You eat a sandwich at your desk while watching a somewhat amusing cat video sent to you by a colleague, unable to take a break due to the work piling up around you.


Conquering a rapid

It is now time for our team to take on the raging waters. With a shout of, ‘Forward team!’ our skilled guide steers us toward the edge. Paddling in unison, we surge forward, hitting the rapid at speed, surfing over the waves. As we reach the heart of the rapid, a call for “Get down” sends us crouching for safety in the bottom of the raft. We climb back into our positions on the sides of the boat and cheer as we leave the rapid behind, still upright.


Trying to free the raft after getting stuck on a rock in the middle of a rapid.

Later on in the day we are not quite so lucky. While taking on a rapid called Open Season, our raft gets stuck on a rock protruding from the water. I am thrown out into the river, but manage to keep a firm grip on the rope running along the side of the boat. The current is incredibly strong and I struggle to hold on. While I am taking my ‘swim’, the rest of the team members attempt to free the raft. After what feels like ages, the raft is once again ready to continue down the river and I am hastily pulled up into it and we are swept down the rapid into calmer water. I catch my breath and heave a sigh of relief.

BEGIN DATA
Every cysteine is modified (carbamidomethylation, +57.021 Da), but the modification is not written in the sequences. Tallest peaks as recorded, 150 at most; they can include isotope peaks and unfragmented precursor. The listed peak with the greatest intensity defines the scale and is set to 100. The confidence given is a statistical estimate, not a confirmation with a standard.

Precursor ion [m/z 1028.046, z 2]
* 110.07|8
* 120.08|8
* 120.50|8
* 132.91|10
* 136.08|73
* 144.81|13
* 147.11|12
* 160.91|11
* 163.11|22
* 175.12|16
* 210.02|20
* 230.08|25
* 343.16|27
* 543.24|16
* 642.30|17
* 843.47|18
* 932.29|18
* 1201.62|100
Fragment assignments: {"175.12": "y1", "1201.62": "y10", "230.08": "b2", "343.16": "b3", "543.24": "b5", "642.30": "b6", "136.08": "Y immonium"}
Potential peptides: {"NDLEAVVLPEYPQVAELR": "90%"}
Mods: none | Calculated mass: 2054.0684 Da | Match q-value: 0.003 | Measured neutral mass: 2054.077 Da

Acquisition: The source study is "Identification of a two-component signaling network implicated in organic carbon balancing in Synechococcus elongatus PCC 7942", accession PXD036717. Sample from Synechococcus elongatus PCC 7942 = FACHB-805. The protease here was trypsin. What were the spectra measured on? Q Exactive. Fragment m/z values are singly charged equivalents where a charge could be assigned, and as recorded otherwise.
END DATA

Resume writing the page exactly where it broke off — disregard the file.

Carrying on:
Overnight camp and 'unoccupied ablutions'

It’s time to set up camp for the night. We tie the raft to a rock and head up to the flat part of the beach with our tents and dry-bags. Our camp is made up of a shaded kitchen area with chairs for relaxing, a sleeping area populated with our tents, as well as the makeshift ‘ablutions’.  The portable toilet is placed behind a bush with a system to indicate occupation – a paddle stands upright in the sand with an orange helmet placed at its top. A visible helmet indicates that the area is vacant and a paddle without a helmet shows that the ‘facilities’ are occupied. While the setup is not quite on par with the comfort of having a flushing toilet with working plumbing and a door, it is much more civilized than I had imagined.


You leave the office and clamber into your car to once again sit in peak hour traffic. You pick up a ready-made-meal on the way home which you eat in front of the TV.


We sit around drinking cold beers and reminisce about the day’s activities while our food cooks on the braai we have made in the sand. Just after darkness falls we feast on a meal of perfectly cooked steak, boerewors, baked potatoes and salad. I head to bed, keen to get a good night’s sleep in anticipation of tomorrow’s adventures.


You wake up to the persistent ringing of your alarm and get ready to repeat it all over again.


I’d rather be paddling my way down the beautiful waters of the Zambezi River, wouldn’t you?

Rafting below Victoria Falls


The three day rafting trip was organised by Safari Par Excellence, operating out of the Zambezi Waterfront in Livingstone, Zambia. The trip leaves on a Friday morning during the low-water rafting season and costs roughly R 8 000 a person, which includes all equipment, guides, meals and accommodation while on the river.

For more details on how to do this trip read: How to organise a whitewater rafting trip down the Zambezi River.